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Disposable income down for first time in six years

Disposable income down for first time in six years

Category: Money
12/04/2018

Households had less to spend in 2017 compared to 2016, the latest figures from the Office for National Statistics (ONS) reveal, as disposable cash income fell for the first time since 2011. Compared to 2016's increase of 0.2%, real household disposable income fell by 0.1% last year.

There was an even bigger increase on an individual basis, as cash real household disposable income (RHDI) per head fell for the second year in a row, by 0.7%. The fall was mainly due to the impact of inflation and a rise in taxes on income and wealth, which were insufficiently offset by a 2.8% growth in wages and salaries.

At the same time, the cash based savings ratio fell from 2.9% in 2016 to 0.9% in 2017, the lowest ratio seen since 2008. This is partially due to a decline in gross saving, which decreased from £29.6 billion to just £9.6 billion between 2016 and 2017. "Although on the face of it today's figures present a gloomy outlook, it doesn't tell the whole story," commented Kate Smith, Aegon's head of Pensions.

She continued: "Cash savings have suffered as a result of an historically low base rate, translating to a continuation of unattractive interest rates from high street accounts and ISAs. But brighter times are on the horizon. Interest rates are widely expected to rise in May, and savers may be encouraged by the introduction of better rates filtering onto the market.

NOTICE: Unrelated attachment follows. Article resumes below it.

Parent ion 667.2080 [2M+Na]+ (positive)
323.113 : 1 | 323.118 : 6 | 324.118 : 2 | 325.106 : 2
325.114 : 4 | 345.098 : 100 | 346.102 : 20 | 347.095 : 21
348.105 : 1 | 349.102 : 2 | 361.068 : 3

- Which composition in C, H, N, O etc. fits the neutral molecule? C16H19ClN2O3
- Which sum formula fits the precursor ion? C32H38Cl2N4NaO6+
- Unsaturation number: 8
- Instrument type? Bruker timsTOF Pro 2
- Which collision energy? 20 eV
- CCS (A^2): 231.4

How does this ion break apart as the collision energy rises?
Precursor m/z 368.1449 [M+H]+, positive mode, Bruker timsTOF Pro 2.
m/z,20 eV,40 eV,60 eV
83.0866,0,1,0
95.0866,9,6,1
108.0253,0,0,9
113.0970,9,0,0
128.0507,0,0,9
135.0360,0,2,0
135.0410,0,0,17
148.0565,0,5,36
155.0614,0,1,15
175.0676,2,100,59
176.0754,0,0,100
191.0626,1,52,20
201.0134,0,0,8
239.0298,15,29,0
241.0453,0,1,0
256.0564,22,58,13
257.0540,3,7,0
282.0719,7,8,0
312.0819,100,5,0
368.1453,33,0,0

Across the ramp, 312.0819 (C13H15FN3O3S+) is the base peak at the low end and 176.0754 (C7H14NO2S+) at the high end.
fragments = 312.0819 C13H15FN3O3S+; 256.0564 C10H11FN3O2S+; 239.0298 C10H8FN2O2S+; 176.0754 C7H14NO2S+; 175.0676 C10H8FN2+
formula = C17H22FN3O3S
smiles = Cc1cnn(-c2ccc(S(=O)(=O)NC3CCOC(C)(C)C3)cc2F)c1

"It's important that people have the flexibility of a cash buffer for any unexpected spending and in times of uncertainty we would encourage people to get into positive savings habits to build financial security for both the short and long-term."

While auto-enrolment might be taking care of your future in the longer-run, through frequent and steady pension contributions, it's always a good idea to keep saving. You may be feeling the squeeze this year as well as the last, but things can only get worse if something essential breaks down and you don't have the money stashed away to cover the cost.

What next?

Have a look at the easy access or regular savings charts to see if there's an attractive deal on offer that's suitable for you – don't let your hard-fought savings languish in a no-interest paying account or your sock drawer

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